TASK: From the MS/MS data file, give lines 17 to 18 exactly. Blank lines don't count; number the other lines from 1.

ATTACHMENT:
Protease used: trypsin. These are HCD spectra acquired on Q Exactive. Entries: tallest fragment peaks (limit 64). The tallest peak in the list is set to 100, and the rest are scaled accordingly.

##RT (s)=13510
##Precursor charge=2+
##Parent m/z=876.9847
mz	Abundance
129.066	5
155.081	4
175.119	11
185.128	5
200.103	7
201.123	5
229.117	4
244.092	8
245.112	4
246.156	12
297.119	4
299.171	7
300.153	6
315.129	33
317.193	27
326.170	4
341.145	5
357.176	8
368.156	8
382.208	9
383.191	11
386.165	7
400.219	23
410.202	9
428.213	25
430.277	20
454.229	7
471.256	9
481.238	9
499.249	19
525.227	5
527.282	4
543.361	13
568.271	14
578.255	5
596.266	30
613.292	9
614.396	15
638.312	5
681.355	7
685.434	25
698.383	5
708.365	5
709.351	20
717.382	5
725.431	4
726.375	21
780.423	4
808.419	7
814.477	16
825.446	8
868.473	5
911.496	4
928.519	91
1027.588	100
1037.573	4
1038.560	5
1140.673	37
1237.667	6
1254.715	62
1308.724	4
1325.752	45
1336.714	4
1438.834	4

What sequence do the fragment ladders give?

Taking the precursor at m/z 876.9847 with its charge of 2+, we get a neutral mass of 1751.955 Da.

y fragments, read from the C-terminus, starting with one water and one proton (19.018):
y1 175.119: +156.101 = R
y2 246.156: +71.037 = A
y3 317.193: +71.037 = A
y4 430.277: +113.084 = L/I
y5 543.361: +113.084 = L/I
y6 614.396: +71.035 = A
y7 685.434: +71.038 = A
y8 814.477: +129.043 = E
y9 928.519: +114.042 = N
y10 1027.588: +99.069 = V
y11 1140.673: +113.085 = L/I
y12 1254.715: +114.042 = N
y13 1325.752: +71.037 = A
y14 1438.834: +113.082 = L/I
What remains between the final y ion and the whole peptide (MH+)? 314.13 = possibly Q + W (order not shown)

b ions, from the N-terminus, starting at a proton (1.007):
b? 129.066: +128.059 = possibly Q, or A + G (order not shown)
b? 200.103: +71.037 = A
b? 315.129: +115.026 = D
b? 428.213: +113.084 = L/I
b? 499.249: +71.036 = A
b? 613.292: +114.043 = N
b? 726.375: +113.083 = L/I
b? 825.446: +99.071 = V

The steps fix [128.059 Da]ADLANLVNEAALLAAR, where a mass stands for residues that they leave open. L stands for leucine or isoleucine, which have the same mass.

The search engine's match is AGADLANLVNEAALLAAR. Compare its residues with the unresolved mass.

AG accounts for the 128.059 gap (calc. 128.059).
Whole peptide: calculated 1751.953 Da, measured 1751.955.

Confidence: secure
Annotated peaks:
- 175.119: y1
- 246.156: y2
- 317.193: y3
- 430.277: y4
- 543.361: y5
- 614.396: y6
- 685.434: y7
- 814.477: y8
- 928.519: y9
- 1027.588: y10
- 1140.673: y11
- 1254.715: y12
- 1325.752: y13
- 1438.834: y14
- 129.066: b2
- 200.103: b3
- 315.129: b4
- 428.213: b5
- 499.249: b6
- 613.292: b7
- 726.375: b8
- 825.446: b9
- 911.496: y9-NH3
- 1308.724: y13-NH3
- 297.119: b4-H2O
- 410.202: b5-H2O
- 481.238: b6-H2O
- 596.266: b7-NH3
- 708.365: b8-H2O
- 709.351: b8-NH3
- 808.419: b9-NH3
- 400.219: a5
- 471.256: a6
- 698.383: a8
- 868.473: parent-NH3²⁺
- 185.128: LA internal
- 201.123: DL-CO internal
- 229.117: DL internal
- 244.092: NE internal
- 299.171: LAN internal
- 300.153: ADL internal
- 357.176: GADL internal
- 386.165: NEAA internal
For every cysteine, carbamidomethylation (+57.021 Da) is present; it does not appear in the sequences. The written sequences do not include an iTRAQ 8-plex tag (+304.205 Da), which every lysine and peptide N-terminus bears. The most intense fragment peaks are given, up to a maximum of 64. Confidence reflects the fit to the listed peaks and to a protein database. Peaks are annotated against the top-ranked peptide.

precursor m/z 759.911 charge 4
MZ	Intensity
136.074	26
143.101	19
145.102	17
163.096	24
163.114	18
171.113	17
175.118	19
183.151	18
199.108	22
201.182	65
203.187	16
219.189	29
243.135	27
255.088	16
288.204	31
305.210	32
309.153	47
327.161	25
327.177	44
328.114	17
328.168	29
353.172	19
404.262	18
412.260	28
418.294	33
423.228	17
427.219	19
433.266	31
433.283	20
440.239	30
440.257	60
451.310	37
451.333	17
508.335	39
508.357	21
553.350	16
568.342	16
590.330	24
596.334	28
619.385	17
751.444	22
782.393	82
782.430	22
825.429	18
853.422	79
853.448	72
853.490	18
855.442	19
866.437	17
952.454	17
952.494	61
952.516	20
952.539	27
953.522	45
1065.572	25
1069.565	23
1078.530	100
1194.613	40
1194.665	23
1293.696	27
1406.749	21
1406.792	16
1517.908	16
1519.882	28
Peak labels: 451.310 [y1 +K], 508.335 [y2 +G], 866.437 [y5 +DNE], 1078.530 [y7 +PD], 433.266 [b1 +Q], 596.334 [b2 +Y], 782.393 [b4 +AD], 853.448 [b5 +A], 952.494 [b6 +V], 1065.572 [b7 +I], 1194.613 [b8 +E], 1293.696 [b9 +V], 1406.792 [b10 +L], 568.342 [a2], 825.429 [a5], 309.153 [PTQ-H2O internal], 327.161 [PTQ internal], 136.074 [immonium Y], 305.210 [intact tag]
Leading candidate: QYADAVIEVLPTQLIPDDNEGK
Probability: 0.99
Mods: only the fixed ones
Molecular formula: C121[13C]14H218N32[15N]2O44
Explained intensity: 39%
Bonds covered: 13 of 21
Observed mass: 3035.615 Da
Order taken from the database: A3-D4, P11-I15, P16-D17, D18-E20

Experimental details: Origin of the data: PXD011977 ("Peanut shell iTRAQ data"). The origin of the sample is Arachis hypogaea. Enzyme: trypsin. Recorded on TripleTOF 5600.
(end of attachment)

299.171	7
300.153	6